Music Makers & Dreamers of Dreams - Natasha Noorani, Musician & Ethnomusicologist
Tell us about how you started making music. Do you have a musical family or did you just fall into songwriting all on your own?
While no one in my family is a professional musician, everyone from my grandmother to my siblings are intense listeners and their music tastes naturally influenced mine. I was adamant from a young age to pursue music and had been performing since I was 14 but I started making music seriously in my early 20s.
Who has been your greatest guide, support and source of inspiration in music? Do you follow or incorporate any particular singer’s style in your rendition?
I think I’ve been lucky to consume a lot of music. Lots of inspirations and they keep changing. Vocally, I really took to Maynard Keenan James (Tool/A Perfect Circle), early 2000s R&B and alternative rock (both local and international bands). I think my greatest guide has been the way I listen to and perceive music. I find genuine happiness in making and performing music and that’s probably the primary reason I’ve been able to keep at it for this long. More recently I’ve been gravitating towards artists like Lianne La Havas, BTS, Taemin, Ahmed Jehanzeb, The Internet and Jordan Rakei.
What’s your particular brand of music and the latest musical collaborations you’re currently working on?
Fortunately, I don’t think I’ve boxed myself into any particular genre of music. I make music in both Urdu and English so that allows me to experiment and try out different moods of music including R&B, progressive rock, neo-soul, synthwave and pop. Alongside working on my next album, I’ve got collaborations with artists such as Shorbanoor and Maanu in the works.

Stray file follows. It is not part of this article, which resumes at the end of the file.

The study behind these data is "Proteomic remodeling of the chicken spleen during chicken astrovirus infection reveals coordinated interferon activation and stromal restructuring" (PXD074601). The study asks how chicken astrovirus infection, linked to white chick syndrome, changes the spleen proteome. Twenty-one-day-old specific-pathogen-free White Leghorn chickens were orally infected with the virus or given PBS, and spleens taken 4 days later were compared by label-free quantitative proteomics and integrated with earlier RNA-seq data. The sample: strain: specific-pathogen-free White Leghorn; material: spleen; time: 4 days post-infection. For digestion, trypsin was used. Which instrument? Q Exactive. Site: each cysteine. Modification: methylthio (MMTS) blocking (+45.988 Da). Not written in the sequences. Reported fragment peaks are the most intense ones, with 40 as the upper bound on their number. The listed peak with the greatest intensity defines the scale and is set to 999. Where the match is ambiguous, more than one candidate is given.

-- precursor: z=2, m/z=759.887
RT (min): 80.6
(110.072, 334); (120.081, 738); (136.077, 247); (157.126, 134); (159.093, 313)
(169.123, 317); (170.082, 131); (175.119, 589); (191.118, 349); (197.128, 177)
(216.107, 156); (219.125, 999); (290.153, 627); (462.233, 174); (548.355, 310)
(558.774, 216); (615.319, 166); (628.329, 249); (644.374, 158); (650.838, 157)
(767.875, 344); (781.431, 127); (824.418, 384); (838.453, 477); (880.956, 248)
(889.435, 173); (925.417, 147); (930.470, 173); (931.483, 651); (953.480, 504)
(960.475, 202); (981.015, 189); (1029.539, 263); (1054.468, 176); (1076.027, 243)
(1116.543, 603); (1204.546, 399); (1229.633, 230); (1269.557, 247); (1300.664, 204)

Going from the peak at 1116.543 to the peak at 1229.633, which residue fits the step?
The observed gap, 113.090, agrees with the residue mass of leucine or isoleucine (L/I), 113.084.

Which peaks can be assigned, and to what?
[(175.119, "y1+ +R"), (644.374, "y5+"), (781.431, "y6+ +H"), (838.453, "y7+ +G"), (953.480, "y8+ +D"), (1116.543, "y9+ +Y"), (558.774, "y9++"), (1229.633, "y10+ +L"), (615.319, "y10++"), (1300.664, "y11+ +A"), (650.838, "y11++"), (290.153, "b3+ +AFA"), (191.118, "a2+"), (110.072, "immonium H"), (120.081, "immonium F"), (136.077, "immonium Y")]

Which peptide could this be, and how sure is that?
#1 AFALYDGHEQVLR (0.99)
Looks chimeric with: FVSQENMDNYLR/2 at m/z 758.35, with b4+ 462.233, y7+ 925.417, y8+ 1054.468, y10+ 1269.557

You’re also an ethnomusicologist. Tell us a little about that.
To channel my obsession with Pakistani music, I ended up getting a Masters in Ethnomusicology, which is the study of music and its relation to culture. A lot of my fieldwork and research pertains to 20th century Pakistani music and the institutions that were responsible for curating them. My research involves everything from collecting cassettes to oral narratives.
Why do you think there is a dearth of female singer, songwriters and composers in the Pakistan’s music industry barring a few? Do you see that changing soon?
There are plenty of talented female singers, composers, musicians and producers in Pakistan. The problem is barrier to entry. Considering how sketchy and inaccessible things such as studio spaces can be, it’s yet another hurdle for women to deal with both in learning and in recording their music. It’s a fight a lot of women including myself are still fighting. Getting permission, choosing the right risks to take, ensuring that you’re not being silenced by louder male counterparts, it’s a constant struggle. So I’d say female musicians have been on the rise for a while, the industry just needs to keep up with them. Artists like Aaishay Haque, Mahak Qayyum, Elina Shaukat, Janat Sohail, Rahema Zaheer, Nimra Gilani are just a few names that deserve a lot more attention!